Last week, May concluded with what Bloomberg dubbed a “brutal month for asset classes except bonds.” More than $3tn in global equities were wiped from the books during May as rising trade tensions between the US and China continued to fan the flames of market volatility.
President Donald Trump took to Twitter to talk trade midweek, this time leveling threats against the US’s neighbor to the South. Trump said he will impose tariffs on Mexico starting June 10 in order to pressure the country into staving off the flow of migrants across the countries’ shared border.
The announcement dealt a further shock to global markets, according to international wires. Should Trump follow through with imposing tariffs against China and Mexico, Morgan Stanley predicts a US recession could begin in nine months. As things currently stand, Goldman Sachs expects 10% tariff increase on Chinese imports, while JP Morgan indicated that the probability of a recession has increased from 25% to 40%. According to Bloomberg, Bank of America and Citi have lowered corporate profit forecasts and are also anticipating an escalation in trade tensions.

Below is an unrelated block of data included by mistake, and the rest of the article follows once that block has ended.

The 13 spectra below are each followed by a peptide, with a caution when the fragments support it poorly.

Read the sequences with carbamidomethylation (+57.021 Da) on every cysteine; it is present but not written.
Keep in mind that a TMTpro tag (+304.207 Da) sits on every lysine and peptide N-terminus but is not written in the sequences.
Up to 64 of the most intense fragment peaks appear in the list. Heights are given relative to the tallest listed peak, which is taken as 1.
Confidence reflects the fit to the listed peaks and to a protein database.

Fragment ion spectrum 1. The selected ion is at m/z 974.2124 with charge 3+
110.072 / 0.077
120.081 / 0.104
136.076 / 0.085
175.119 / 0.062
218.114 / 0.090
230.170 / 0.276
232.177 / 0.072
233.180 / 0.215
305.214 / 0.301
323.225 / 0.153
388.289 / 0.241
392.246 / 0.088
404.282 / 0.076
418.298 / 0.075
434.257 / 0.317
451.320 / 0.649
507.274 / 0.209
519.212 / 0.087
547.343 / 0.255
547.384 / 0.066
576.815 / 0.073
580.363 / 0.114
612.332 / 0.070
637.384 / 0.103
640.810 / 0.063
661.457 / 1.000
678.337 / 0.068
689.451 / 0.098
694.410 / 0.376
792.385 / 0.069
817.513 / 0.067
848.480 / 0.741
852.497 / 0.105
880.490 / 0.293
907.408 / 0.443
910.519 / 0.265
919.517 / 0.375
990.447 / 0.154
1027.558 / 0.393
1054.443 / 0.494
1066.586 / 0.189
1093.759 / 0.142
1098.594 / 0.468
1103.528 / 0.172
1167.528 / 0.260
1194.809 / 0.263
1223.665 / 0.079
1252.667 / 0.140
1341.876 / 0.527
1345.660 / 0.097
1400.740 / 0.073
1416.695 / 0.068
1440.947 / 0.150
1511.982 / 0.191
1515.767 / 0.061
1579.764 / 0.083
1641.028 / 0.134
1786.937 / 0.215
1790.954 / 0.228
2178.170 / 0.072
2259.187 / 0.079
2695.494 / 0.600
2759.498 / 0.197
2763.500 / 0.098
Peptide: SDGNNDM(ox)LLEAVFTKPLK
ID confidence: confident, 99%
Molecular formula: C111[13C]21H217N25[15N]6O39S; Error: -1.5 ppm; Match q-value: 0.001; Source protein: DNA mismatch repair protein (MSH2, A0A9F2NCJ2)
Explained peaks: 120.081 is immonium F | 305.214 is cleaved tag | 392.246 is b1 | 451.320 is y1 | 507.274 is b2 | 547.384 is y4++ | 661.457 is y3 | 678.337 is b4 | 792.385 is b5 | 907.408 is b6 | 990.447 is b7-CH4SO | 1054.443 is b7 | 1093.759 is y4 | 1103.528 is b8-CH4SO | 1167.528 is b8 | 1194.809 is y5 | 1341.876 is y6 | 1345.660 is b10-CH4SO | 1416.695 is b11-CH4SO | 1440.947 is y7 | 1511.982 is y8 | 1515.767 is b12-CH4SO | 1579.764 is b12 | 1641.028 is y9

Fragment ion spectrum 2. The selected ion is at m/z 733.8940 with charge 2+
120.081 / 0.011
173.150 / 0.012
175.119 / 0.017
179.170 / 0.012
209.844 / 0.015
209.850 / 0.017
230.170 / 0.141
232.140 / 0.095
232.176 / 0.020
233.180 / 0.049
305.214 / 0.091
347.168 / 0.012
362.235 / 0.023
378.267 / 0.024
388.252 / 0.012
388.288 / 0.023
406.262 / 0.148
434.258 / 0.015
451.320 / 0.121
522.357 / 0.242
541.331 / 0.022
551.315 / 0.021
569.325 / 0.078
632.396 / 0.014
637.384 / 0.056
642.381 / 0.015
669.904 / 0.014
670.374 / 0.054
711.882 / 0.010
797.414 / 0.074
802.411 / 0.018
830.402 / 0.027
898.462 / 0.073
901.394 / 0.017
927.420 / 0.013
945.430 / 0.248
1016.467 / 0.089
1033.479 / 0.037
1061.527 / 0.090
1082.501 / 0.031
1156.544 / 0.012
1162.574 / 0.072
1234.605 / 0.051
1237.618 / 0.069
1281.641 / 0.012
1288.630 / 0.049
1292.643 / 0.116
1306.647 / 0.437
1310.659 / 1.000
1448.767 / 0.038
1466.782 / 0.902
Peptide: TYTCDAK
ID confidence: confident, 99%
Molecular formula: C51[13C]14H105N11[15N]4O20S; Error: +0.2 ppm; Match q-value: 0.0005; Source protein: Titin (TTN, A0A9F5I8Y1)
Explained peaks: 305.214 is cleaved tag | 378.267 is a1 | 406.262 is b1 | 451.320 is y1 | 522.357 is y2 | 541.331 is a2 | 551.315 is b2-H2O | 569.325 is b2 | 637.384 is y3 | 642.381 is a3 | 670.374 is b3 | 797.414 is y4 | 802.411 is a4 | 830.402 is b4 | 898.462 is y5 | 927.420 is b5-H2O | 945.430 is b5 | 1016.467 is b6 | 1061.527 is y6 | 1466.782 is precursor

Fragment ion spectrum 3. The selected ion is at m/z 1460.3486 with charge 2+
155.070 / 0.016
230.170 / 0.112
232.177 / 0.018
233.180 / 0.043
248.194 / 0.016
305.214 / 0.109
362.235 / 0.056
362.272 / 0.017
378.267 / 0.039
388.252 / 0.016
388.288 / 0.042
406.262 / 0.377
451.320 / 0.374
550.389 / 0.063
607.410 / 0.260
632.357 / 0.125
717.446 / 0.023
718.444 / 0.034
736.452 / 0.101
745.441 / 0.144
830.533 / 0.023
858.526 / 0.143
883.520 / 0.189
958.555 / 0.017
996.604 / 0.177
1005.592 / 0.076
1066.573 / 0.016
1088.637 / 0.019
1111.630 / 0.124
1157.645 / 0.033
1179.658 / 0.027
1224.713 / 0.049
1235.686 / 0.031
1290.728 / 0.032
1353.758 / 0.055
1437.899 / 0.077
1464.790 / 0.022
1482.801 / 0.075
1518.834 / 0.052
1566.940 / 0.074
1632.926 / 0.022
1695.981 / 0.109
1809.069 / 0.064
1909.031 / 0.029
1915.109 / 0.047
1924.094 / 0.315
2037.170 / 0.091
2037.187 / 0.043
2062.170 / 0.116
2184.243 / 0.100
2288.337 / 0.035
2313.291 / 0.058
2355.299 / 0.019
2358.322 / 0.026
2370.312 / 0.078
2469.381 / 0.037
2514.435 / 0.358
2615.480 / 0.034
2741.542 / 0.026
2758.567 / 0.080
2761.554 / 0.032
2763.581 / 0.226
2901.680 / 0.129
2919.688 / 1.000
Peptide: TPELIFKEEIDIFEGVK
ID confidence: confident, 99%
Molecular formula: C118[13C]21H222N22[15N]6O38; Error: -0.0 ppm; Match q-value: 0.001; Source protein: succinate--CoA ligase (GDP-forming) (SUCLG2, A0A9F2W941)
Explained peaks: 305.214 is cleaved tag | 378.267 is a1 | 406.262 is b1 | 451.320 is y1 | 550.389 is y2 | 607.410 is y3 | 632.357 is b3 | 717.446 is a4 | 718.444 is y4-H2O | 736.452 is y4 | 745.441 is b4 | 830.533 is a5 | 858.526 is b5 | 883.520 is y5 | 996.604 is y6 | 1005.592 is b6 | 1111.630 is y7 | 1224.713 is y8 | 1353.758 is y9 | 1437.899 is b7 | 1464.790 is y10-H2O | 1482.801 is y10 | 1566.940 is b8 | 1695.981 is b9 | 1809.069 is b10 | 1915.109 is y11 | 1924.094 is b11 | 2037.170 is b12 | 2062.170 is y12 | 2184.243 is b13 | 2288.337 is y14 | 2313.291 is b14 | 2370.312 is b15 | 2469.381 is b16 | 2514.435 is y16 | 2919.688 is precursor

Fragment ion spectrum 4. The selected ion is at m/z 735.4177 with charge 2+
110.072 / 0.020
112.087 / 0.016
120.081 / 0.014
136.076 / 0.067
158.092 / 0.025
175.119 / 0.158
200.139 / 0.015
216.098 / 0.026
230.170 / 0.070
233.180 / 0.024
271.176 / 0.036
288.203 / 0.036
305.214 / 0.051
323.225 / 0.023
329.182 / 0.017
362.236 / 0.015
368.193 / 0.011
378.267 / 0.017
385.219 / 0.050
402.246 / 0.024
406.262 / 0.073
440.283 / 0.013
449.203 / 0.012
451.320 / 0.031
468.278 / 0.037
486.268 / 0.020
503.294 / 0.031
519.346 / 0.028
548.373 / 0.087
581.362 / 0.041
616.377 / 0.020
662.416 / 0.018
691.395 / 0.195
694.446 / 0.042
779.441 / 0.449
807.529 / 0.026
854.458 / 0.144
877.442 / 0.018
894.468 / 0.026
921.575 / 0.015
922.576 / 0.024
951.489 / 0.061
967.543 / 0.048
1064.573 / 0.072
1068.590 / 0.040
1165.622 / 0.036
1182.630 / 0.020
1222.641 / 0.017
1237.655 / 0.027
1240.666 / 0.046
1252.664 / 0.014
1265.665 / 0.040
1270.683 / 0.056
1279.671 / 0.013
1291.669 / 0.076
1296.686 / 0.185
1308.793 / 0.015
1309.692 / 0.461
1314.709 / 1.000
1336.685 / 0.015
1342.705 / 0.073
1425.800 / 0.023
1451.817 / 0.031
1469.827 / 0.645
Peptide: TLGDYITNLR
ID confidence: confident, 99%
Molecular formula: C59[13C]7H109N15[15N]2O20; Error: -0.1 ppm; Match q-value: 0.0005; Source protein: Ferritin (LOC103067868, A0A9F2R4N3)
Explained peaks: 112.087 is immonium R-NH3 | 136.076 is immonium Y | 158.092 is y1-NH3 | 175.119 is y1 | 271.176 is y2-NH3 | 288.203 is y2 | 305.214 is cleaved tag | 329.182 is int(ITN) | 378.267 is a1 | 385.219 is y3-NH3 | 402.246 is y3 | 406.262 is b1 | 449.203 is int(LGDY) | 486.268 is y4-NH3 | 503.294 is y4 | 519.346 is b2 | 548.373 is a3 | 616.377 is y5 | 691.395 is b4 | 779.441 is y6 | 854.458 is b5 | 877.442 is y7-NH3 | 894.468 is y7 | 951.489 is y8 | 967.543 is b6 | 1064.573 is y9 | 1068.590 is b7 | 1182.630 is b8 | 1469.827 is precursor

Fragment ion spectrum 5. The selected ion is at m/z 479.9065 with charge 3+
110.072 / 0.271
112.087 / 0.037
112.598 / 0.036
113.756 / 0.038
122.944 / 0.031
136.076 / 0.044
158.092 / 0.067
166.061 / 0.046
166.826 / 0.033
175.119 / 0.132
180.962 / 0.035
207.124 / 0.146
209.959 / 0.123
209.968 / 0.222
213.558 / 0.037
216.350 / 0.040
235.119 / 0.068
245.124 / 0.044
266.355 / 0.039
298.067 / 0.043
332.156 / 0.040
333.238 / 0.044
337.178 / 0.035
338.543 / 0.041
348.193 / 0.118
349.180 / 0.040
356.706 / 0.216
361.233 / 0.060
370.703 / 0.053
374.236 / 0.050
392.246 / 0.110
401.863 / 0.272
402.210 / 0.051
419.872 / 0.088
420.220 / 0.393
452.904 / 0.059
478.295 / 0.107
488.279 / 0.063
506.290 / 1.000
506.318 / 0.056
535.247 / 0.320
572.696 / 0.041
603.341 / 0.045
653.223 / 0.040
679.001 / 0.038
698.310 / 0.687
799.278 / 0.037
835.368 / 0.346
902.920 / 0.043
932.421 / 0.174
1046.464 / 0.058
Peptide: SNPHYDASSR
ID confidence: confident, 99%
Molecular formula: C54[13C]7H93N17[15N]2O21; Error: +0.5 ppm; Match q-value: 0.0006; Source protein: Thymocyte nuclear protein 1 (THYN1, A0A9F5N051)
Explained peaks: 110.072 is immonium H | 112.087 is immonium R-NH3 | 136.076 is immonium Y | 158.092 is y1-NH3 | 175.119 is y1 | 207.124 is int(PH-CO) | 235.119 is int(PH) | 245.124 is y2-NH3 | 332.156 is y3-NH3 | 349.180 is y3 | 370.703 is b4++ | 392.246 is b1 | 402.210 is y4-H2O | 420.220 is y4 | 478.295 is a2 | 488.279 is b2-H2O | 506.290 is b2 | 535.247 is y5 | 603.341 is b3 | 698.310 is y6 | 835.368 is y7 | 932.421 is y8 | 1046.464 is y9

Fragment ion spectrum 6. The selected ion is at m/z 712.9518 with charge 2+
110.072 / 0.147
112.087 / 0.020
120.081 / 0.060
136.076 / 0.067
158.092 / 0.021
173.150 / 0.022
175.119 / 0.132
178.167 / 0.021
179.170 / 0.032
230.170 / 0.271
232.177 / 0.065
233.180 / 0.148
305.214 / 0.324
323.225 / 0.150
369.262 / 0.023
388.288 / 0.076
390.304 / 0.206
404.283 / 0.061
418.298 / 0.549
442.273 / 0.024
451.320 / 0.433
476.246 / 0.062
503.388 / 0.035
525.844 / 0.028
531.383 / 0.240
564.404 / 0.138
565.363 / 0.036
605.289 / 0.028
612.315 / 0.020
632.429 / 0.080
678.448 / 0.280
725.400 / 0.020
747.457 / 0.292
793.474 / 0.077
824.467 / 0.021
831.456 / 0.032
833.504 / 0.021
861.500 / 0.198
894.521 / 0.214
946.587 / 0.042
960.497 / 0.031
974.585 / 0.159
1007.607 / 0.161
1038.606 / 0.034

Investors continued to seek safe haven in fixed income, and with an increasing likelihood of Fed rate cuts on the horizon, two-year Treasuries saw their biggest advance since 2008. Meanwhile, 10-year Treasury yields reached 2.071%, lows not seen since September 2018. According to a Barclays research report, the “seemingly relentless” rally of Treasuries could result in a slowdown of international flows, with foreign investors finding US credit less attractive to purchase right now. Declining yields could also weigh on the demand for longer-dated IG paper, the bank wrote, adding that 10- and 30-year credit curves will be driven steeper.
Yields rose for the past 7 days to four-month highs as the market remains fixated on fiscal stimulus, election probabilities, and increased coronavirus cases around the globe.
The fixed income markets ended mostly flat on the week - Treasuries tightened but better-than-expected earnings drove optimism towards the end of the week. Leading up to the election, we continue to see small movements ...
Fixed income markets have been less euphoric than the equity markets on a stimulus package and clear election results, but regardless, rates have still moved higher and investors continue to buy spread assets as risks ...